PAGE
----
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"The New Countess," by Fay Weldon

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Fay Weldon Photo by ALEX BAKER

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THE NEW COUNTESS

By: Fay Weldon.

Publisher: St. Martin’s Press, 327 pages, $25.99.

Review: Weldon features the rituals above stairs and the gossip below in the residence of a Tory aristocrat prominent in the House of Lords in 1905.

REVIEW: 'The New Countess,' by Fay Weldon

  • December 14, 2013 - 2:00 PM

During her youth, Fay Weldon lived below stairs in an aristocratic London mansion as the daughter of the housekeeper, experience that served her well as writer of the first episode of “Upstairs Downstairs.” As well, it equipped her for creating the excellent Earl of Dilberne trilogy, of which “The New Countess” is the final novel. As the book opens, Weldon sets in motion two story lines: the return to London of the wayward Rosina, Lord Dilberne’s daughter, after about three years in Australia, and the forthcoming visit of King Edward VII — with his mistress, Alice Keppel — to the Dilberne’s country estate.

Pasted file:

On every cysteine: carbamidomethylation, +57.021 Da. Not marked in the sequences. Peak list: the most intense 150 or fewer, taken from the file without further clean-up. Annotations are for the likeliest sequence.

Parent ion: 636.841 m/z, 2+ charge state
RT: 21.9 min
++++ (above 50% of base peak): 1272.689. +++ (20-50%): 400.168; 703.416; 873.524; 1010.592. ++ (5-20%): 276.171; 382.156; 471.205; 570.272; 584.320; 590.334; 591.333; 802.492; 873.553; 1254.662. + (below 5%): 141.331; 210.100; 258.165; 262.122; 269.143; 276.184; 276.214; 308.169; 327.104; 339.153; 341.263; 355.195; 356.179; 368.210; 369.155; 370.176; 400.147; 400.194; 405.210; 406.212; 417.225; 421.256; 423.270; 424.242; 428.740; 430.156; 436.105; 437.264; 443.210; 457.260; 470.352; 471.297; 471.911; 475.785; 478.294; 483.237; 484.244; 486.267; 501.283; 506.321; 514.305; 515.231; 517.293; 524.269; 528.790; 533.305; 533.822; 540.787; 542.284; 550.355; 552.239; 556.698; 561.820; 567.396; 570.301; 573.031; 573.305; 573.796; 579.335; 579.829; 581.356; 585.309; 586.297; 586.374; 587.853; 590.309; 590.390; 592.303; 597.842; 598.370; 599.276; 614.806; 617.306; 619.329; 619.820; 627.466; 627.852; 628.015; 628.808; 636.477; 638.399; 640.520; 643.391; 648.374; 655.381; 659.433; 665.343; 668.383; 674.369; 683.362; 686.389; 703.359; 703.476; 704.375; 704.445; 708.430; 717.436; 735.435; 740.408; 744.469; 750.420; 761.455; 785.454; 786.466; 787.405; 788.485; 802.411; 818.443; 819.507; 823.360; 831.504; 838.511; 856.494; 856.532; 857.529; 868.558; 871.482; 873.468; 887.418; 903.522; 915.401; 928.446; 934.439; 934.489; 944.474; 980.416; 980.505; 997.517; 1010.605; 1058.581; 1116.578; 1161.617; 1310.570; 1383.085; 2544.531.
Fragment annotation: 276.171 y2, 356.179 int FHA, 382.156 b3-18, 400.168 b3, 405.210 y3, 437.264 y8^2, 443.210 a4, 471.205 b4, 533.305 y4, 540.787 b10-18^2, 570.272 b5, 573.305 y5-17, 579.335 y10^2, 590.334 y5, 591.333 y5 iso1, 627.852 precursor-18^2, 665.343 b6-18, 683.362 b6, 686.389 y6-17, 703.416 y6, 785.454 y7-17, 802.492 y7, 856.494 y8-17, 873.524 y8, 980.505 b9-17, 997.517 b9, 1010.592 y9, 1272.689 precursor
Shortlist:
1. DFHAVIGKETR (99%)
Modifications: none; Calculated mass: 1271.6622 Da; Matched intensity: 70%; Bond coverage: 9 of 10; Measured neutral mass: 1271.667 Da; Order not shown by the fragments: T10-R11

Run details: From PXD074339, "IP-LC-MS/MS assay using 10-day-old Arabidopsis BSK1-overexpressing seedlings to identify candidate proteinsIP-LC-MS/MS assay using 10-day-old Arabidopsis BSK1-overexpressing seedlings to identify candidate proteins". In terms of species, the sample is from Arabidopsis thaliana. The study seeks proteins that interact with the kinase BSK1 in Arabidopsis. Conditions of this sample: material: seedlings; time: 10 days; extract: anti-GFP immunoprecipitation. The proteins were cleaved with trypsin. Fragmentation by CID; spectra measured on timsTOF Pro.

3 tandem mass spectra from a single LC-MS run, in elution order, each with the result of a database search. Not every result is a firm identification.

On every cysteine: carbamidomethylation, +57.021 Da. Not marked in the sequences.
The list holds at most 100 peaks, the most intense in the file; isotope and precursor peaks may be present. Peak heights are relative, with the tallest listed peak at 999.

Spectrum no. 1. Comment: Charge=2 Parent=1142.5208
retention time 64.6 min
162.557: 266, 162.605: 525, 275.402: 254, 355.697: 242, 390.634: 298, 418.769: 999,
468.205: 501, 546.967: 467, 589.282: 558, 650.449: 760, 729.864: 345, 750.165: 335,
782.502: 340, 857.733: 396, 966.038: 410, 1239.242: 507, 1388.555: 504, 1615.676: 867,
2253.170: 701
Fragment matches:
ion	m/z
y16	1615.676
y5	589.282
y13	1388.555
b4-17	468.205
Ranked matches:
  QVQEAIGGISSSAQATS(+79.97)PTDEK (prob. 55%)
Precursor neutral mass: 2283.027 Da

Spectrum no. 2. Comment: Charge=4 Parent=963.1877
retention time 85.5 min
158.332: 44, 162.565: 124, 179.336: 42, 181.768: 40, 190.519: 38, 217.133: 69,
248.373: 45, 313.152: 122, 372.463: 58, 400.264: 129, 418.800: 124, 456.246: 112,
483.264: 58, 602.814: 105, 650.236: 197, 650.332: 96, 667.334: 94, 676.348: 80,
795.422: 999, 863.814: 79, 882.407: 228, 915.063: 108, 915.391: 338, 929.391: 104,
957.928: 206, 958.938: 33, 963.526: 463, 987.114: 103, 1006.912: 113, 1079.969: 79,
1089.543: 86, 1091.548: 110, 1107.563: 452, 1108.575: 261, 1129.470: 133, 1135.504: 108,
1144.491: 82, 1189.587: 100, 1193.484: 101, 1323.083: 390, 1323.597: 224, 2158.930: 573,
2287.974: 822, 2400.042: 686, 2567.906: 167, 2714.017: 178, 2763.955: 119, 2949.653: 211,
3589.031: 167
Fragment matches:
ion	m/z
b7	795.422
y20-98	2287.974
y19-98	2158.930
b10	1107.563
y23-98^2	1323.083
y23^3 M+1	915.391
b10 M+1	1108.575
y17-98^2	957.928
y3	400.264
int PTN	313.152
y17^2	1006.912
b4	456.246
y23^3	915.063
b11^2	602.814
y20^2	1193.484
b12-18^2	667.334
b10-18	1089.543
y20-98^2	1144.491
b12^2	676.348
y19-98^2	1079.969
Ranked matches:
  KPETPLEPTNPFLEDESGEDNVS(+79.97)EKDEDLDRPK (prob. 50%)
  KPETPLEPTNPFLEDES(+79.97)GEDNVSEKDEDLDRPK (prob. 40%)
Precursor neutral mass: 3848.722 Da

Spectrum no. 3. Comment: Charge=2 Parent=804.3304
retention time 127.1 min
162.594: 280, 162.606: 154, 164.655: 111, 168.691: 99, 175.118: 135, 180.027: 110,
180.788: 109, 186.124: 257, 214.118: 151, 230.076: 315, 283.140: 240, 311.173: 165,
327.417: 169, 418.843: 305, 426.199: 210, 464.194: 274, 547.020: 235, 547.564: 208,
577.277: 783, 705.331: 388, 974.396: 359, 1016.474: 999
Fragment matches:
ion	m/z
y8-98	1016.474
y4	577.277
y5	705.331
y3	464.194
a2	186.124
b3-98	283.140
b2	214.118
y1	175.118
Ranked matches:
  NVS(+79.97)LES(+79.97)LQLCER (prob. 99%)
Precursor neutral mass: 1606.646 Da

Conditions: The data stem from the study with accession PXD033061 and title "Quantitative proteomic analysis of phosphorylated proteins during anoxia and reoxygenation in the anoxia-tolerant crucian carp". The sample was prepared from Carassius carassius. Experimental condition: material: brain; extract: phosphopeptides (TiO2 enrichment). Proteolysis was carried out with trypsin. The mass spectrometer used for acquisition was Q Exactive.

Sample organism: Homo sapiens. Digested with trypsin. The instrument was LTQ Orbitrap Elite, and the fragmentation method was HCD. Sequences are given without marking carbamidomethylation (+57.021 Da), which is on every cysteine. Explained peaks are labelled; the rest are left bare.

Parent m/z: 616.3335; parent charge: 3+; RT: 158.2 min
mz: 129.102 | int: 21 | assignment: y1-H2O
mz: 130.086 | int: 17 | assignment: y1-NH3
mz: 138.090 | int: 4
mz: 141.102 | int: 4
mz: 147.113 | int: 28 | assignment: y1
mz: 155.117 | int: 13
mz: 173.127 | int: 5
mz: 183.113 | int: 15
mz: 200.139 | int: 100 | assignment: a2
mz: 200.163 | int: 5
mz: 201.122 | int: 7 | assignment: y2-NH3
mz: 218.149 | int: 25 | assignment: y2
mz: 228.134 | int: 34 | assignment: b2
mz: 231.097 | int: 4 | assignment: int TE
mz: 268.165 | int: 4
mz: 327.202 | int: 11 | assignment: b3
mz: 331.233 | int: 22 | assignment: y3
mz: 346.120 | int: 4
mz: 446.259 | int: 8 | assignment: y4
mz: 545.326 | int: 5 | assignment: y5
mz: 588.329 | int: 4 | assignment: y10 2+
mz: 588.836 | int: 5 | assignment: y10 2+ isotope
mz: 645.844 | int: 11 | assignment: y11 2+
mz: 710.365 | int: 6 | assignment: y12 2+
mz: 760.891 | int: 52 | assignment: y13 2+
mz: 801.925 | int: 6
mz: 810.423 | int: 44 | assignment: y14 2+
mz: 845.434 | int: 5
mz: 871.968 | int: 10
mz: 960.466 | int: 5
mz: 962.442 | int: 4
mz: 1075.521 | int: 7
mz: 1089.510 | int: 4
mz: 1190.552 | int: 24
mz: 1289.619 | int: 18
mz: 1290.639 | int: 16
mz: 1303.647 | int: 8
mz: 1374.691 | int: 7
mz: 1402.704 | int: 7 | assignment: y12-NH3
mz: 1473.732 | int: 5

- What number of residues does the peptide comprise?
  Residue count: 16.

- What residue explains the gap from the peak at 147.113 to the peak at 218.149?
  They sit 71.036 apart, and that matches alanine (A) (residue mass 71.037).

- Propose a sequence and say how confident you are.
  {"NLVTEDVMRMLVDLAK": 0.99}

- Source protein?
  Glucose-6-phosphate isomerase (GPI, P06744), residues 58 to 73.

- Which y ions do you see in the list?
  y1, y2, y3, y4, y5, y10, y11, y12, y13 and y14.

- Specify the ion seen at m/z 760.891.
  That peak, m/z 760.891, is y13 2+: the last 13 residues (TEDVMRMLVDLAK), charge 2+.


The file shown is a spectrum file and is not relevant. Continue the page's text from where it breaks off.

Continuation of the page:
Minnie O’Brien, a rough-edged Chicago heiress, plays a major role in the narrative. She is the wife of Arthur, Lord Dilberne’s son and heir. When Minnie strays from her marriage vows, her behavior threatens the reputation of the Dilberne family.

The novel’s conclusion is surprising. With remarkable skill, Weldon reverses the reader’s expectations in such a way that the astonishment is followed by an immediate recognition of inevitability.

KATHERINE BAILEY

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